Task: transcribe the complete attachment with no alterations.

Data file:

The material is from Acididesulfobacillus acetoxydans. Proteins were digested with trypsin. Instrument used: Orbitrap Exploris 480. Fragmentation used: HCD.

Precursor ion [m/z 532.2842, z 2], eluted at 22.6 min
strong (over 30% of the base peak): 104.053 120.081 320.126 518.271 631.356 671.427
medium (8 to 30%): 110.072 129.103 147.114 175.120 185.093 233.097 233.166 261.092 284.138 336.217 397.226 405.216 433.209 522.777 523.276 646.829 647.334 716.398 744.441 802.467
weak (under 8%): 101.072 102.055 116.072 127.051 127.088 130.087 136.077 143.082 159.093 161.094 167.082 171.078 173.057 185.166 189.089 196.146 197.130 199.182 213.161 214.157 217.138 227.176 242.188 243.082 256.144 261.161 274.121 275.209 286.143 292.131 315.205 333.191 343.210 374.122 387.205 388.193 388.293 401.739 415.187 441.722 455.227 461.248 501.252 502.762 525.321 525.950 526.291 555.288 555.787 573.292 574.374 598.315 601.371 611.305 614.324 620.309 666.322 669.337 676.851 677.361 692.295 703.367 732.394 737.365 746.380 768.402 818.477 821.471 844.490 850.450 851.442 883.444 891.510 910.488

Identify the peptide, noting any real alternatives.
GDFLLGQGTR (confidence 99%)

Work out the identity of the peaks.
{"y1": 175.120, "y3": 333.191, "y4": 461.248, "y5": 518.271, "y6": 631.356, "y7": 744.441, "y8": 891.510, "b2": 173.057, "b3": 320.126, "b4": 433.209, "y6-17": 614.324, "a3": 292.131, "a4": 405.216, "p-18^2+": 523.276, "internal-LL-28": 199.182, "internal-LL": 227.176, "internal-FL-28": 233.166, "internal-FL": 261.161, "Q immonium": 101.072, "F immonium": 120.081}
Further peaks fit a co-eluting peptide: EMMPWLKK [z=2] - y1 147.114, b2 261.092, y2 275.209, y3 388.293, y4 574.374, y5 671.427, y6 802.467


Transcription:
The material is from Acididesulfobacillus acetoxydans. Proteins were digested with trypsin. Instrument used: Orbitrap Exploris 480. Fragmentation used: HCD.

Precursor ion [m/z 532.2842, z 2], eluted at 22.6 min
strong (over 30% of the base peak): 104.053 120.081 320.126 518.271 631.356 671.427
medium (8 to 30%): 110.072 129.103 147.114 175.120 185.093 233.097 233.166 261.092 284.138 336.217 397.226 405.216 433.209 522.777 523.276 646.829 647.334 716.398 744.441 802.467
weak (under 8%): 101.072 102.055 116.072 127.051 127.088 130.087 136.077 143.082 159.093 161.094 167.082 171.078 173.057 185.166 189.089 196.146 197.130 199.182 213.161 214.157 217.138 227.176 242.188 243.082 256.144 261.161 274.121 275.209 286.143 292.131 315.205 333.191 343.210 374.122 387.205 388.193 388.293 401.739 415.187 441.722 455.227 461.248 501.252 502.762 525.321 525.950 526.291 555.288 555.787 573.292 574.374 598.315 601.371 611.305 614.324 620.309 666.322 669.337 676.851 677.361 692.295 703.367 732.394 737.365 746.380 768.402 818.477 821.471 844.490 850.450 851.442 883.444 891.510 910.488

Identify the peptide, noting any real alternatives.
GDFLLGQGTR (confidence 99%)

Work out the identity of the peaks.
{"y1": 175.120, "y3": 333.191, "y4": 461.248, "y5": 518.271, "y6": 631.356, "y7": 744.441, "y8": 891.510, "b2": 173.057, "b3": 320.126, "b4": 433.209, "y6-17": 614.324, "a3": 292.131, "a4": 405.216, "p-18^2+": 523.276, "internal-LL-28": 199.182, "internal-LL": 227.176, "internal-FL-28": 233.166, "internal-FL": 261.161, "Q immonium": 101.072, "F immonium": 120.081}
Further peaks fit a co-eluting peptide: EMMPWLKK [z=2] - y1 147.114, b2 261.092, y2 275.209, y3 388.293, y4 574.374, y5 671.427, y6 802.467